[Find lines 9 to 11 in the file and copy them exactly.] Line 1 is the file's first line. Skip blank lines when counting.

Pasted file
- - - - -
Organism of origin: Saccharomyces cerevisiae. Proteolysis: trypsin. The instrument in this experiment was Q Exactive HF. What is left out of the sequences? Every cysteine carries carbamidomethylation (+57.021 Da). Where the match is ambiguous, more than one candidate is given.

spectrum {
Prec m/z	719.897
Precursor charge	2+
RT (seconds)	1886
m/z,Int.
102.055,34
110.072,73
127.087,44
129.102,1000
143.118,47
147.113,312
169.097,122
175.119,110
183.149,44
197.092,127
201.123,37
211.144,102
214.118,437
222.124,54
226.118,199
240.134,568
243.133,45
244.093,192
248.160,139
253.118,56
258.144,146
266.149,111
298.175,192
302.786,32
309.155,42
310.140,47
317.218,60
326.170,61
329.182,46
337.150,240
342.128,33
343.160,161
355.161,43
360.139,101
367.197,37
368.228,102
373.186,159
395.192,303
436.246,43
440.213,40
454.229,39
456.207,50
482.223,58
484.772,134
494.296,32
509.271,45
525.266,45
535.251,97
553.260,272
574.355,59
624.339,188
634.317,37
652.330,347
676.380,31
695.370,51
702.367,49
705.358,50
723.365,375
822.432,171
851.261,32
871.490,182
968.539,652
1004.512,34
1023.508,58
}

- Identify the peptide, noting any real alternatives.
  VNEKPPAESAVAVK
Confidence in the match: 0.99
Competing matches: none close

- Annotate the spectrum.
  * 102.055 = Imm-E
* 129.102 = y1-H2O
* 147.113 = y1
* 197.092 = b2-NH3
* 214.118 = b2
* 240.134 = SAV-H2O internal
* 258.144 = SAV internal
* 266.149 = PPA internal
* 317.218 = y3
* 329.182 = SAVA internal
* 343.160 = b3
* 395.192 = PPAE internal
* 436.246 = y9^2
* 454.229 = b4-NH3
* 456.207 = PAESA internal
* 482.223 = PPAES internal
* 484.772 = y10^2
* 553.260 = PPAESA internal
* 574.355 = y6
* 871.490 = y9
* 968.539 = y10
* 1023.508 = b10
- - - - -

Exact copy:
127.087,44
129.102,1000
143.118,47